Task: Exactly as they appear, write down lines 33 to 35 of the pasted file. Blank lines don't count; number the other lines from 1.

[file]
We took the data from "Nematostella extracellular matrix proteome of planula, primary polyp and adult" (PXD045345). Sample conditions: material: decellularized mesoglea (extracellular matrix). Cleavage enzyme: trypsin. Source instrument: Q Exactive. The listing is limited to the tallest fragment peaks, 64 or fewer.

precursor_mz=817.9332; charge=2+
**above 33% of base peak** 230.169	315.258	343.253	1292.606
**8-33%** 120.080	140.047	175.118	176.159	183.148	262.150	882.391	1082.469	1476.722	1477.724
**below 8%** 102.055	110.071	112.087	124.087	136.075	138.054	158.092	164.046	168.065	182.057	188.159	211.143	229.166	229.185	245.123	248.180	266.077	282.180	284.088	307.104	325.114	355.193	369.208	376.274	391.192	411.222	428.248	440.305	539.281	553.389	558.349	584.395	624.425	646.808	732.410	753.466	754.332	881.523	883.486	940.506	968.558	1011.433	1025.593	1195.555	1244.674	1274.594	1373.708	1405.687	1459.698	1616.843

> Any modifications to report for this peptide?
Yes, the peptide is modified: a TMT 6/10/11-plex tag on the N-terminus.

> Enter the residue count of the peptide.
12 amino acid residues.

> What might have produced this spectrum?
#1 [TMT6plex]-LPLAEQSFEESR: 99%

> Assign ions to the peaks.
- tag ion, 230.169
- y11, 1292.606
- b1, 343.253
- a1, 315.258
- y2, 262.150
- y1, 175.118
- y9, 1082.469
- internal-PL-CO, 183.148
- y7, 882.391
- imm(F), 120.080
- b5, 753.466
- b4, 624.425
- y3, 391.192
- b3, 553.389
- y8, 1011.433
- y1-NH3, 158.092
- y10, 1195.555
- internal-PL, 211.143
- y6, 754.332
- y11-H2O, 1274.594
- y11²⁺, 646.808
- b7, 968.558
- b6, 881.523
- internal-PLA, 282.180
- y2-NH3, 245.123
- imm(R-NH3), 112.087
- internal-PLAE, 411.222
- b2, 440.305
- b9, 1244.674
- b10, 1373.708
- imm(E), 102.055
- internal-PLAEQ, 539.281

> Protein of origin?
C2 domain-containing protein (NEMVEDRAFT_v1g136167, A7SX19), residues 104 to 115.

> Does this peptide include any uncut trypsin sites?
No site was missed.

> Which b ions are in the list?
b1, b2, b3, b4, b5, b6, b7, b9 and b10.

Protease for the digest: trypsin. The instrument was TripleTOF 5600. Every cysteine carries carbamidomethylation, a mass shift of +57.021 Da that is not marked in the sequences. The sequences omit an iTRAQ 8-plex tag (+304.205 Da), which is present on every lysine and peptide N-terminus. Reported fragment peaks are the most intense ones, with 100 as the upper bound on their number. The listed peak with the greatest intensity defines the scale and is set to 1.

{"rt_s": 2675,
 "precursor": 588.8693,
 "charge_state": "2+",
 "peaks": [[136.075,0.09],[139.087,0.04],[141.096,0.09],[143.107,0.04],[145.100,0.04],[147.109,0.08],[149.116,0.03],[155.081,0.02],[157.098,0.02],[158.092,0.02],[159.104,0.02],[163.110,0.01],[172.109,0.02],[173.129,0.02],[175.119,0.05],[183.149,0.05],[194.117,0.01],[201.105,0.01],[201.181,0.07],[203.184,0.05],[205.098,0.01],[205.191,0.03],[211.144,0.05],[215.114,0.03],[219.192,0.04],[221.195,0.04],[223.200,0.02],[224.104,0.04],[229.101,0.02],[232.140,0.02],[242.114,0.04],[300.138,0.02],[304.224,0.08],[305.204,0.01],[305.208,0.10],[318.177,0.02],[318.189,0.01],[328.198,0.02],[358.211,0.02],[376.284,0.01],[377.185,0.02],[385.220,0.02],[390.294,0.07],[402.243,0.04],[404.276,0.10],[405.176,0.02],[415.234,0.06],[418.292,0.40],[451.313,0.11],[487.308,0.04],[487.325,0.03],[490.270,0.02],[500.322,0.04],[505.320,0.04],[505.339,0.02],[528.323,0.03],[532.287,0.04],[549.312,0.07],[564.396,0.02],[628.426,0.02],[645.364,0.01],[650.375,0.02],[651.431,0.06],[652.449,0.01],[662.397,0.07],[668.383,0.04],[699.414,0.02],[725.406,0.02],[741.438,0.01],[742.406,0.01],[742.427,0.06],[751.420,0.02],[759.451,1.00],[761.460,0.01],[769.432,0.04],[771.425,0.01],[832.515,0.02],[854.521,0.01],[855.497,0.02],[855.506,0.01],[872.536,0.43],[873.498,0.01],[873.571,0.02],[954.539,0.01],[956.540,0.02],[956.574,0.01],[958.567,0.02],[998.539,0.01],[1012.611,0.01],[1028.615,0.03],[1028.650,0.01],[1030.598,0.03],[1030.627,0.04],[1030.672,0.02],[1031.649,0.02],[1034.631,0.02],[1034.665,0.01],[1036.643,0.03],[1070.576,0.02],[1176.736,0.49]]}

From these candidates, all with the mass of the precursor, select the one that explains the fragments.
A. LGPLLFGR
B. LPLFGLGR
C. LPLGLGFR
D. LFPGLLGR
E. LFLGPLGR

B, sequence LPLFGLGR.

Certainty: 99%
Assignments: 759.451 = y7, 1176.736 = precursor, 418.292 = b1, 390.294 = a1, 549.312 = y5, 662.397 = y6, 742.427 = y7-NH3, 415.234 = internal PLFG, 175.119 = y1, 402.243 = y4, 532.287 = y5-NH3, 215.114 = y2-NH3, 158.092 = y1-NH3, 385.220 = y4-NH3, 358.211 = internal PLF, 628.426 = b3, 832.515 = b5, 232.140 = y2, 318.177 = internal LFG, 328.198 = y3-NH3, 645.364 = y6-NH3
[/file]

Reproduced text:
- y11²⁺, 646.808
- b7, 968.558
- b6, 881.523